Health Care

Ob/Gyn Group: New Ethics Standards Misinterpreted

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Obstetrican-gynecologists who don't want to perform or refer for abortions are not at risk of losing their board certification after all.

Last Friday, U.S. Health and Human Services Secretary Mike Leavitt sent a letter to the American Board of Obstetrics and Gynecology, with a copy to the American College of Obstetricians and Gynecologists.

Leavitt said he was concerned about an ethics committee statement from ACOG in November stating that doctors should either be prepared to perform "standard reproductive services" or else refer those patients to someone who will.

Leavitt's letter said he was even more concerned that the Ob/Gyn board had made adherence to that policy a requirement for certification.

Pro-life Ob/Gyns complained that that would require them to make abortion referrals, something they morally opposed. And in his letter, Leavitt said that could violate federal laws protecting health workers' conscience rights.

But Norman Gant, executive director of the certifying board, says HHS got it all wrong.

"They took two and two and came up with five," he said.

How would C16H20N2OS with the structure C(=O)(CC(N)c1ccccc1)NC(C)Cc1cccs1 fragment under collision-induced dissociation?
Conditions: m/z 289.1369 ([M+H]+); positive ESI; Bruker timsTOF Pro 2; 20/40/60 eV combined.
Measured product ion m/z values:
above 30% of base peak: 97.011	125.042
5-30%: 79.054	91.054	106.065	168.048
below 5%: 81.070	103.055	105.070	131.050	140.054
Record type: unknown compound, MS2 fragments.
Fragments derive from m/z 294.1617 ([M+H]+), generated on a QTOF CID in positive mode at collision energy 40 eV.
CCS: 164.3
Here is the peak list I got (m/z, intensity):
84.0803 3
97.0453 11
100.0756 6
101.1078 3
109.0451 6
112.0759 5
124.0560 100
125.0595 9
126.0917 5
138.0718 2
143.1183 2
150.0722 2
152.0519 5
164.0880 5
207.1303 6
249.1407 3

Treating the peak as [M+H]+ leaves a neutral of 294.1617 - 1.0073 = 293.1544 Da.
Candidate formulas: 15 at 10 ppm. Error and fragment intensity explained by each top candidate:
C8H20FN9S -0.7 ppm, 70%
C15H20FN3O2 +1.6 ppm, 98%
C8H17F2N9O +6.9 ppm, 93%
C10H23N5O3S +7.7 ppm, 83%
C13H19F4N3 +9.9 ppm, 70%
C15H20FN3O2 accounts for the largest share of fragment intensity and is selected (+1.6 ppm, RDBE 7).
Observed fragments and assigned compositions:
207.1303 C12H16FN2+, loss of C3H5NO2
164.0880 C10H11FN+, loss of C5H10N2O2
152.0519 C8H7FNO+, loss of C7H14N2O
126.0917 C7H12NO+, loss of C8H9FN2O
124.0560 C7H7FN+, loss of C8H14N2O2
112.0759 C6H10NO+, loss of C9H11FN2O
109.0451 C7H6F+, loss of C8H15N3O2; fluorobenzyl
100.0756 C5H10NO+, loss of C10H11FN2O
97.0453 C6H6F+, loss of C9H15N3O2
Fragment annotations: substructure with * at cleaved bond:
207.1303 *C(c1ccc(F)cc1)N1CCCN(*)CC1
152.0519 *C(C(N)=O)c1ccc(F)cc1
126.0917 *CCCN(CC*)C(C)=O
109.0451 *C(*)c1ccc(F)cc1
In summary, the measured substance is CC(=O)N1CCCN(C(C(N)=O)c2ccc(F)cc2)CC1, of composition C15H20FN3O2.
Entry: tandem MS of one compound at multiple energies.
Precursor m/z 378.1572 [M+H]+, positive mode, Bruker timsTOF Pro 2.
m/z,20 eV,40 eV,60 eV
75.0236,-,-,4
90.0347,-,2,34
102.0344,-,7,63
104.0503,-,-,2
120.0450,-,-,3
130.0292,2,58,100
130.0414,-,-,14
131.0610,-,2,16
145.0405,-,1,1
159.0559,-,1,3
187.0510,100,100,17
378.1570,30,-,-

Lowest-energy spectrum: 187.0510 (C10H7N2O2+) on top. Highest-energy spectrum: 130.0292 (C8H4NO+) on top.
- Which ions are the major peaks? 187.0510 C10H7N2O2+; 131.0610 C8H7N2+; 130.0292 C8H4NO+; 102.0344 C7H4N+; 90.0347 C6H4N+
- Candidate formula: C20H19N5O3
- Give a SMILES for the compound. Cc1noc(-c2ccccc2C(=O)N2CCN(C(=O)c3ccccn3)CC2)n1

Gant, who didn't respond sooner because he was out of the office, backed up what ACOG spokesman Gregory Phillips said Tuesday, which is that the ethics committee opinion regarding referrals is not a binding portion of the college's ethics code, and therefore not a factor in the decision about board certification.

"We do not restrict access to our exams for anyone applying for initial certification, or maintenance of certification, based on whether they do or do not perform an abortion," Gant said. "We do not base this upon whether they do or do not refer patients to an abortion provider if they do not choose to do abortions."

Gant said he dictated a letter back to Leavitt to that effect Wednesday. He added that the board has long respected the fact that its members disagree on the abortion issue — more than a decade ago it removed abortion from the list of cases to be used in oral exams.

On the other hand, Gant, himself an Ob/Gyn, said he personally had no problem with the November ethics statement, particularly the idea that Ob/Gyns should be ethically bound to provide contraception.

Apparently the Bush administration doesn't agree.

In an interview Tuesday, Principal Deputy Assistant Secretary for Health Don Wright said HHS would be relieved to find that the certifying board isn't using the ethics statement for certification decisions. As for the college, "We would still hope that they would revisit their position," Wright said.

HHS spokesman Kevin Schweers said the department would have no further comment until it receives the board's written response.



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